characters such as "$IFS", so I got around this by just playing ping pong
with pipes, and syslog() in order to create a PHP shell. These are the 
steps that I took to achieve this.
 
STEP01: We send a logout request to /cgi-bin/login_mgr.cgi?cmd=logout with
the "name" parameter value set to that of our malicious PHP wrapper code 
within our POST data. This "name" parameter is never sanitized.
 
name=
 
At this point we have successfully injected our payload into the user logs, 
as the name of the user who logouts is written straight to the user logs. A 
user does not have to be logged in, in order to logout and inject data.
 
STEP02: We now use cat to readin the user log file and pipe it out to the
web directory in order to create our PHP web shell.
 
GET /cgi-bin/nas_sharing.cgi?dbg=1&cmd=15&user=mydlinkBRionyg&passwd=YWJjMT
IzNDVjYmE&system=cat/var/www/shell.php HTTP/1.1
 
At this point an attacker can now simply visit the newly created web shell
and execute any PHP code that they choose, as root.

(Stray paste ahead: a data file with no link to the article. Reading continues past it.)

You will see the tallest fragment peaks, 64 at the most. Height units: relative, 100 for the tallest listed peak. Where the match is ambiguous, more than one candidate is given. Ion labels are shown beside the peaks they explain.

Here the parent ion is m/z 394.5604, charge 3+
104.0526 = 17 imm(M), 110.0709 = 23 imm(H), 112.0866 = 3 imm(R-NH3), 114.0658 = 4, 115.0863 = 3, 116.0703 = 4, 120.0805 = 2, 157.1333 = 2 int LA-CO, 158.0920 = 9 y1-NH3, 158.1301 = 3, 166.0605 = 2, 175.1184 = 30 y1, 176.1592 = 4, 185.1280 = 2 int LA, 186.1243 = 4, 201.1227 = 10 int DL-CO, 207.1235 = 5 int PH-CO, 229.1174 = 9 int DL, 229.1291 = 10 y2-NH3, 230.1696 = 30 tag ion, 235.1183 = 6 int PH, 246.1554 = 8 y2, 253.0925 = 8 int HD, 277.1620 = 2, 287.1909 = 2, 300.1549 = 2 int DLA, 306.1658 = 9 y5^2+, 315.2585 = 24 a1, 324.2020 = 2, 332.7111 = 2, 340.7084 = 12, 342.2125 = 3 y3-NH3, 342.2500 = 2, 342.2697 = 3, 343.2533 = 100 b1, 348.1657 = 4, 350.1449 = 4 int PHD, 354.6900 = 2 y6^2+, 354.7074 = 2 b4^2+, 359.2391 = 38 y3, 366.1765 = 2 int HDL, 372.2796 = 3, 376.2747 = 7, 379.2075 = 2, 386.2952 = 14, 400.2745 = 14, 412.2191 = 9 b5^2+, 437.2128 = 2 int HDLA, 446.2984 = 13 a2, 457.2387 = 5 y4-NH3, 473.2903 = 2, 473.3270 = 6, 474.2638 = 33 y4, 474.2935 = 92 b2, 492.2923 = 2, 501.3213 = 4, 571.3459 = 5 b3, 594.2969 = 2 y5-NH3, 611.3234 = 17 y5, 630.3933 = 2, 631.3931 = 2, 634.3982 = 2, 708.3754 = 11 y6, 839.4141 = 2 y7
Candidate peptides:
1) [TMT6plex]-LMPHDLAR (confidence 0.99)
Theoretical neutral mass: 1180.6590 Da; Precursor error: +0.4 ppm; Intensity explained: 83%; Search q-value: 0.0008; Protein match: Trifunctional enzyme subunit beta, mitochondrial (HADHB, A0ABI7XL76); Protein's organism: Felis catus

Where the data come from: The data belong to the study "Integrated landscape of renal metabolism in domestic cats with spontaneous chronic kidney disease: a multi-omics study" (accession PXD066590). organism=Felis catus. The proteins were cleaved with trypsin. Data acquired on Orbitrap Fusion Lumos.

http://sharecenterhostname/shell.php?01100111=phpinfo();
 
By sending a request like the one above a remote attacker would cause the
phpinfo() function to be displayed, thus demonstrating successful remote 
exploitation as root.
 
 
--[ 02 - Credit
 
James Bercegay
GulfTech Research and Development
 
 
--[ 03 - Proof of concept
 
We strive to do our part to contribute to the security community.
Metasploit modules for issues outlined in this paper can be found online.
 
 
--[ 04 - Solution
 
Upgrade to firmware version 1.06 or later. See the official vendor website
for further details.

#  0day.today [2018-02-19]  #